Northeast Louisiana Power Cooperative has a rich history of public service dating back to its incorporation date of July 15, 1938. At that time, 90% of homes in rural America did not have access to electricity. Investor-owned utilities wouldn’t build to these areas because of the high cost and low return. Thanks to the Rural Electrification Act (REA) in 1935, cooperatives like NELPCO were able to take advantage of funding, training, and education to bring affordable power to the under-served. Those early pioneers of the Cooperative worked tirelessly to recruit members to the cooperative and ensure its success.
The cooperative, a unique new enterprise, soon found itself in the forefront of community affairs. The directors that the cooperative members had elected were their neighbors and friends, farmers and ranchers like themselves. Those first directors were H.B. Landis (President), J.E. Richardson, Mrs. T.A. Woolridge, Mrs. G.A. Newcomer, R.M. Ward (Secretary/Treasurer), E.C. Calloway, Ben Cheek, W.P. Martin (Vice President), and Mrs. J.M. Shamblin. These directors met monthly to set policy and give guidance to the cooperative manager.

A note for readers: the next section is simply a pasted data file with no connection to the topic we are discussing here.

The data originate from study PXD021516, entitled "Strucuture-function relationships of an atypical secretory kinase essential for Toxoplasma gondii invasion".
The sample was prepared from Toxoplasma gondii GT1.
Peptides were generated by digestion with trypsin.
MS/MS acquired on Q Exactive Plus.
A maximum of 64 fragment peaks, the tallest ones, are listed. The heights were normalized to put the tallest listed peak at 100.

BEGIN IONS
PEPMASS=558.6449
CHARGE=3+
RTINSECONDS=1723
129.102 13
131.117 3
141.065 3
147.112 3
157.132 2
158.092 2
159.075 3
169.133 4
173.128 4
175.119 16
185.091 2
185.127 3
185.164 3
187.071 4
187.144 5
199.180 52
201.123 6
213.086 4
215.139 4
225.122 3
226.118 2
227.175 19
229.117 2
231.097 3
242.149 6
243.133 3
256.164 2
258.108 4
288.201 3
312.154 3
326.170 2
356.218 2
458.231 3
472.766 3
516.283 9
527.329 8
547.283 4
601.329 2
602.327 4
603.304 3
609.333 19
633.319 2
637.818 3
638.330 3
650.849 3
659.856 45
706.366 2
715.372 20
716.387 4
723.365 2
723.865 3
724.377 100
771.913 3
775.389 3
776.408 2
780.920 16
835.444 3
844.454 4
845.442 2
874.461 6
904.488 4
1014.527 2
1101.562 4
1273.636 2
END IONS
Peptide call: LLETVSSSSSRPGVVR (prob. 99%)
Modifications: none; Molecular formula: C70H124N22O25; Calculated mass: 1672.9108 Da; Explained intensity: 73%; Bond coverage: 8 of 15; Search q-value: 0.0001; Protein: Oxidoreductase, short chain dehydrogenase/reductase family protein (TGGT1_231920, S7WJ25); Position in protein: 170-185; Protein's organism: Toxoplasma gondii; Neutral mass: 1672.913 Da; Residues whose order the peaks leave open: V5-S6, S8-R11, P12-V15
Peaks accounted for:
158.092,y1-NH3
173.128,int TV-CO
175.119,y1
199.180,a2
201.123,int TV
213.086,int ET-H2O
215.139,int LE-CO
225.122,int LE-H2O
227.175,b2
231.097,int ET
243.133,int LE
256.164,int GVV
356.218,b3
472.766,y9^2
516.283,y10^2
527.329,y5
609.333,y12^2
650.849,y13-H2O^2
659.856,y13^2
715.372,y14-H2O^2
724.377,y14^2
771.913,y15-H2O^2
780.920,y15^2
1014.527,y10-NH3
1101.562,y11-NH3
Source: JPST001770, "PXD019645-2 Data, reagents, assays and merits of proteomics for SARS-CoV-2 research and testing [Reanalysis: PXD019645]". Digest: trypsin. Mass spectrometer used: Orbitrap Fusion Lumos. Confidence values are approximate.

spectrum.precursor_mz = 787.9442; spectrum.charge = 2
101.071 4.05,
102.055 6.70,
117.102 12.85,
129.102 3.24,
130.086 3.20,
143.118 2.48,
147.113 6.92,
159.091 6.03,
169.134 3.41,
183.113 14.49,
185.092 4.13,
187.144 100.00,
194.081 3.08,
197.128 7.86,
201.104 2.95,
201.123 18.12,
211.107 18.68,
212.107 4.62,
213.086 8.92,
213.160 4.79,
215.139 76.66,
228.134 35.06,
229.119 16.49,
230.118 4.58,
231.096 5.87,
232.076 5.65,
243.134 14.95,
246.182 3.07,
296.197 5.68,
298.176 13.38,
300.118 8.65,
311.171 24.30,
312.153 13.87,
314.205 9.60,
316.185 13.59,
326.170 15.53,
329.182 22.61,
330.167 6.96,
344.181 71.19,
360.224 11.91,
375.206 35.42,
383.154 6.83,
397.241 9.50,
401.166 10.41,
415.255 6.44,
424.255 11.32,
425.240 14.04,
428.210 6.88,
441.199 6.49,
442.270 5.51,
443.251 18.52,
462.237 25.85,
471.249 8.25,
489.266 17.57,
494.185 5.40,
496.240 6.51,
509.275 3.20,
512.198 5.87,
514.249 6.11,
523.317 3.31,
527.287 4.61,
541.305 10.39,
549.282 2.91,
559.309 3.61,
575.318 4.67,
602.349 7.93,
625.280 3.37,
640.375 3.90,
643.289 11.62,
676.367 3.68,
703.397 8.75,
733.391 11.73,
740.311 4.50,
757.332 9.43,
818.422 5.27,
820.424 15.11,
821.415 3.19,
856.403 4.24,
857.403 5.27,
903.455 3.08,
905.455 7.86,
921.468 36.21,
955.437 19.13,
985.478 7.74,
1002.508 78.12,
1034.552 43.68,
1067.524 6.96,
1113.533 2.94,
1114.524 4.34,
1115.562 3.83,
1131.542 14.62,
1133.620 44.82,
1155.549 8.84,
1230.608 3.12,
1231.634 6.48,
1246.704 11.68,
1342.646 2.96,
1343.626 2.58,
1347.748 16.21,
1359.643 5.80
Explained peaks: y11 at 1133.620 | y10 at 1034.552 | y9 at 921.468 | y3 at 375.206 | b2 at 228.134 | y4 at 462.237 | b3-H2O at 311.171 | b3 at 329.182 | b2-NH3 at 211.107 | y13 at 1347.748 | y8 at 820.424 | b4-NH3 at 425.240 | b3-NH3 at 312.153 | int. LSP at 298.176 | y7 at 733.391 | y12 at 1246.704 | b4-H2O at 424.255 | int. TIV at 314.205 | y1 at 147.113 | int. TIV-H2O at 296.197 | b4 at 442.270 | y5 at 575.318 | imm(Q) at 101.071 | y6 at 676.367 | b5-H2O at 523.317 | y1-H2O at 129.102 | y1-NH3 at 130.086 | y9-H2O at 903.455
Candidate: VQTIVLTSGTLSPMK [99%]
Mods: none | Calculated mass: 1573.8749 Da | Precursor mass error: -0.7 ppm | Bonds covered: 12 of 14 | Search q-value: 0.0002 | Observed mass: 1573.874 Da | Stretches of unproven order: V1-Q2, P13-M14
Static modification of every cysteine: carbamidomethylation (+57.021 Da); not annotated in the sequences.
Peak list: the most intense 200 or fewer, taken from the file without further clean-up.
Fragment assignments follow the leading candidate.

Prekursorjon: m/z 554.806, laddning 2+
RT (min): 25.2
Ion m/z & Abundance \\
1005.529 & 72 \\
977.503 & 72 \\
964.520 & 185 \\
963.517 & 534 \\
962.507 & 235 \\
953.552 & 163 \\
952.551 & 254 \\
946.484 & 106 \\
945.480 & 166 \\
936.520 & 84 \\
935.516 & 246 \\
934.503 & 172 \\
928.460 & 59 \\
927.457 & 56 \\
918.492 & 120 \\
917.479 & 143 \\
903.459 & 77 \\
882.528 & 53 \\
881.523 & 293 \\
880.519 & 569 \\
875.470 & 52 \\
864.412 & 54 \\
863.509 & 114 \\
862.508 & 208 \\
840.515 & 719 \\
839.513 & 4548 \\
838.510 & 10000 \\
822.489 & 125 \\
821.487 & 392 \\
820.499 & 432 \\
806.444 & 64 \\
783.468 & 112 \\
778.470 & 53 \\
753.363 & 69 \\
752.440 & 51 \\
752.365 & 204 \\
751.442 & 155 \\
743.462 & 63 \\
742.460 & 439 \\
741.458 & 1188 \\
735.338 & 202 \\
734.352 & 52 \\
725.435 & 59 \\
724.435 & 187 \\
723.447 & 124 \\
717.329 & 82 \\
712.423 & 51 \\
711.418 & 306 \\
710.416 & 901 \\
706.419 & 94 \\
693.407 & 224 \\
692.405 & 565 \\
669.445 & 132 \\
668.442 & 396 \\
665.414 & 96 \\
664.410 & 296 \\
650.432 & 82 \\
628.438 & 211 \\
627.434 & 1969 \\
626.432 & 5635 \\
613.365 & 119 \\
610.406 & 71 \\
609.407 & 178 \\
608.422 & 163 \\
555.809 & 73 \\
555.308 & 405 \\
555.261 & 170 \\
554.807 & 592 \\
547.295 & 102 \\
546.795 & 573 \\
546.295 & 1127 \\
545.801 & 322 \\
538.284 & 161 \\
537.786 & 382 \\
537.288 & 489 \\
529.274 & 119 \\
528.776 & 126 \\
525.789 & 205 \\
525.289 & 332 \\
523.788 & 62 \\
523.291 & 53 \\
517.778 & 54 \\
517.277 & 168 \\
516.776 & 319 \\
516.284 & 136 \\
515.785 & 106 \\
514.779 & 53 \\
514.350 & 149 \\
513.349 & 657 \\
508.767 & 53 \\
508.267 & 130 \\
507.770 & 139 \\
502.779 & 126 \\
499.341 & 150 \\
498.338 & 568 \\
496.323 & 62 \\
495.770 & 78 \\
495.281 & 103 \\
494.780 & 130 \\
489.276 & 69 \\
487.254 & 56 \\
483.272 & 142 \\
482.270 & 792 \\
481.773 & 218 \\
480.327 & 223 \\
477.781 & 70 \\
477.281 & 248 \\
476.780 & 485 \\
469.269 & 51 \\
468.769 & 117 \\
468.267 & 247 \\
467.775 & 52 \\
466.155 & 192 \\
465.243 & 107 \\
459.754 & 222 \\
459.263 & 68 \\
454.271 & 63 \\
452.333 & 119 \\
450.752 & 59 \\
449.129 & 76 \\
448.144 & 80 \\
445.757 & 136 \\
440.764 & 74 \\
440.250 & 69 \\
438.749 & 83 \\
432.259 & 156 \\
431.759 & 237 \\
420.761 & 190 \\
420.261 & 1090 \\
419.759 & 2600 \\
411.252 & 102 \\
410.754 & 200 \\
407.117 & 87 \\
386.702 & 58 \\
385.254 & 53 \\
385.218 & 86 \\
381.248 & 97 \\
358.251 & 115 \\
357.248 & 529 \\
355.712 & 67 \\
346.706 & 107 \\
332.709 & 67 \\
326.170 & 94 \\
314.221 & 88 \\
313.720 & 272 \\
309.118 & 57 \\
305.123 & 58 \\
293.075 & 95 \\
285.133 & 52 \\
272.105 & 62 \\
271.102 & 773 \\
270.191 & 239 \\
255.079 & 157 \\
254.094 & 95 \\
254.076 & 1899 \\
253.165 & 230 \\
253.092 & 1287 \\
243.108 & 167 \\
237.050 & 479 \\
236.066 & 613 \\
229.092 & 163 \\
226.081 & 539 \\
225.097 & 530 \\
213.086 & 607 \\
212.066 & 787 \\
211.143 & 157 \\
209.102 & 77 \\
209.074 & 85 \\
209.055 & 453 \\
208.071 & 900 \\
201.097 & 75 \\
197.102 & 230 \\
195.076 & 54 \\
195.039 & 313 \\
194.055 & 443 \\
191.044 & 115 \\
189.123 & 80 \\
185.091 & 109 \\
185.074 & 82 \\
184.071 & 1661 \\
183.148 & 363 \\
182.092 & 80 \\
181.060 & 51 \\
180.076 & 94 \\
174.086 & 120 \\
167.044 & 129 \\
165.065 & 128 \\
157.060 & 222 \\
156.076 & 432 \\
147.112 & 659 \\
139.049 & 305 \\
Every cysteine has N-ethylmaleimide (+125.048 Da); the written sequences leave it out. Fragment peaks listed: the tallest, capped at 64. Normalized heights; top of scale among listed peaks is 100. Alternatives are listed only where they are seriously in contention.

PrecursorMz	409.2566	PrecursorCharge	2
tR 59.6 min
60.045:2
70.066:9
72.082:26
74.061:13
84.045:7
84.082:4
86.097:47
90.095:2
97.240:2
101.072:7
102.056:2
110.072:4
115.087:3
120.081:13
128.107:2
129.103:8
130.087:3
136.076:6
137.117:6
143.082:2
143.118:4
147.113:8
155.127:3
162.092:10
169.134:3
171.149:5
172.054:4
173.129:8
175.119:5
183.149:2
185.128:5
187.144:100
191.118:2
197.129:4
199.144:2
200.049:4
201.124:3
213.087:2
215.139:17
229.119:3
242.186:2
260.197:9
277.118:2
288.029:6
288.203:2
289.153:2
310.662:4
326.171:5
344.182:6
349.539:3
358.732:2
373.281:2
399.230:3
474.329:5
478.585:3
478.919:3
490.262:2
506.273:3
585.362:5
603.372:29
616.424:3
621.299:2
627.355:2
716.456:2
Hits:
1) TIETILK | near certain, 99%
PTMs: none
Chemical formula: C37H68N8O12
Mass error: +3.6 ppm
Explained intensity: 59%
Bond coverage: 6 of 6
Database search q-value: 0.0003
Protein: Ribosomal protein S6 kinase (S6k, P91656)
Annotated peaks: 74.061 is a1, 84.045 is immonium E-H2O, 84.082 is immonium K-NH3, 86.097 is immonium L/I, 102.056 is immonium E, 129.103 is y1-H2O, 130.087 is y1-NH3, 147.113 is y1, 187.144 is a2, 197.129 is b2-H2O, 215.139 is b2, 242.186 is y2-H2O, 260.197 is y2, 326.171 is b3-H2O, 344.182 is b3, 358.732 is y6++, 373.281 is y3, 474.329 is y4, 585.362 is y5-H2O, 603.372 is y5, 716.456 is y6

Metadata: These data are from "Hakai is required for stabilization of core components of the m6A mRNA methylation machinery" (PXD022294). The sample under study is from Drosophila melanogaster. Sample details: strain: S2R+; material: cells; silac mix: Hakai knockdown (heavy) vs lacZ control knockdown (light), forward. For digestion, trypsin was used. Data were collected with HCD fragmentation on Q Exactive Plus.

Over the years, the Co-op has been under the management of R.E. Holladay, Jr., D.J. Anders, Jr., John C. Tucker, Gerald Baum, and Sheila Williamson. The current general manager is Jeff Churchwell.
Today, Northeast Louisiana Power Cooperative has more than 60 employees, almost 18,000 electric meters and more than 2,600 miles of electric line. Our service territory runs from south of Turkey Creek Lake in Franklin Parish north to the Arkansas line and extends into Morehouse Parish. All of it is still owned and democratically controlled by the members – about 11,000 of them.
Those members still help set policies and elect a Board of Directors to oversee the Co-op. It’s the way we chose to do business when we were founded in 1938, and it’s the way we choose to do business today. Northeast Louisiana Power Cooperative is a much bigger company now, and technology has made the way we do business much more sophisticated, but we were, we are, and we always will be your friends and neighbors.